Qui parle français 1 highlights the lives of 10 “special’’ (as per the subtitle) Francophone people. This is book 1 in a series of 10. The book gives a one-page description of each personality by stating who they are, what they like, and where they are from, accompanied by corresponding illustrations. It also includes 6 maps of the French-speaking world. The series contains biographies of French speakers from a wide range of backgrounds and identities. Each biography is written in the first-person and present tense, contributing to their accessibility and comprehensibility to advanced beginner French language students.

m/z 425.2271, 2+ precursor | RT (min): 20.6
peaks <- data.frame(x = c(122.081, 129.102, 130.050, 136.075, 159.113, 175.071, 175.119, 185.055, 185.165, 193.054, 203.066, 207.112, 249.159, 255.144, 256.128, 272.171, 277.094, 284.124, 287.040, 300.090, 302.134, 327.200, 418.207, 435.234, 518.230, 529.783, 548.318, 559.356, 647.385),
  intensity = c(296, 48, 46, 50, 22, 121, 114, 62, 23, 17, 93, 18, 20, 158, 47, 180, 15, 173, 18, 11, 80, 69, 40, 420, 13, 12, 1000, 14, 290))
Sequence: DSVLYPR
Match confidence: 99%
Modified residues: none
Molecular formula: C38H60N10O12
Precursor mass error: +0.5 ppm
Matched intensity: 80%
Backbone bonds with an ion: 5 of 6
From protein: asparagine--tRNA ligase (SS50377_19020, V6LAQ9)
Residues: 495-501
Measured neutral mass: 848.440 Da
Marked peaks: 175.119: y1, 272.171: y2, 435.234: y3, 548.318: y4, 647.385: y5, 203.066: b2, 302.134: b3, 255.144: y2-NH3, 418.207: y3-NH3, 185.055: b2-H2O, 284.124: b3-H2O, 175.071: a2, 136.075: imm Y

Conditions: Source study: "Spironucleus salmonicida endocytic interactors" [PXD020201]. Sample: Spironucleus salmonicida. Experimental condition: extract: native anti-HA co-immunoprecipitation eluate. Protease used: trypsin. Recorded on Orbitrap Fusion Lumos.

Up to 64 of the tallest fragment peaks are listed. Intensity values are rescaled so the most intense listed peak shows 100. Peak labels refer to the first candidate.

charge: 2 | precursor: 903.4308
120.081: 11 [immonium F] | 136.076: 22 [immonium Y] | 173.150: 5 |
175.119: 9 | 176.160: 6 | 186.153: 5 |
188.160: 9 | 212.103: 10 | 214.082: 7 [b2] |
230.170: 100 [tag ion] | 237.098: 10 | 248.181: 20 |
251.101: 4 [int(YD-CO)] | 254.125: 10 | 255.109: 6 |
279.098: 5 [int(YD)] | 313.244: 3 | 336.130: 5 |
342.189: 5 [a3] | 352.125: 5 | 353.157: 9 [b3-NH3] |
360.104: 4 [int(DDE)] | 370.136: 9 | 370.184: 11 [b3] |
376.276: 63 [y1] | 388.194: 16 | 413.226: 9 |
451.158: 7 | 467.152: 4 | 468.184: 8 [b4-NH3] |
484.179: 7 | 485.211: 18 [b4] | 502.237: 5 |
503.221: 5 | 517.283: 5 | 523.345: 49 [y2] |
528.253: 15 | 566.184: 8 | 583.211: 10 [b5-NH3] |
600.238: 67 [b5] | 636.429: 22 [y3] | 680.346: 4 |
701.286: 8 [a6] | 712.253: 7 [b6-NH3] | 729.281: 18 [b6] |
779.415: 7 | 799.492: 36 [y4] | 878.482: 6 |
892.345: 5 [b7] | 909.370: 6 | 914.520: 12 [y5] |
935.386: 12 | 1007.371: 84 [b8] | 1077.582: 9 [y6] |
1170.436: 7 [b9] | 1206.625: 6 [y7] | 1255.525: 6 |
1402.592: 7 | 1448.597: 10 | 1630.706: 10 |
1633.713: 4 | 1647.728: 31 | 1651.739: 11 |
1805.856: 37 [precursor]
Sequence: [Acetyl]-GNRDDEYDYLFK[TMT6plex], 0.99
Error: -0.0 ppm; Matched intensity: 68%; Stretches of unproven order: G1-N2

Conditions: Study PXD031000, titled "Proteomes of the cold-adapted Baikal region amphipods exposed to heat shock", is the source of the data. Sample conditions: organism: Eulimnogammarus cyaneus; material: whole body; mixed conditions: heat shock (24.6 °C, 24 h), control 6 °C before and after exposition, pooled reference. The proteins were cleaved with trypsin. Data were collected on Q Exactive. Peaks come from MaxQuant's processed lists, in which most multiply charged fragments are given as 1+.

This book emphasizes the diversity of the Francophone World by situating French as a language that is spoken in North America (Louisiana), the Caribbean (Haiti), Oceania (Nouvelle-Calédonie), South-East Asia (Vietnam), Africa (Senegal), North Africa (Algeria), the Middle-East (Syria), and Europe (France and Belgium).   

The author and illustrators were intentional to reflect the diversity of francophone speakers. The biographies reflect identities from an empowered perspective and framework. There is a diversity of racial, ethnic, gender, socioeconomic, and national identities portrayed in the series. Tarini is also mindful not to limit identities in French colonization, identifying people by their ethnic backgrounds that pre-exist their francophone identities (p. 13).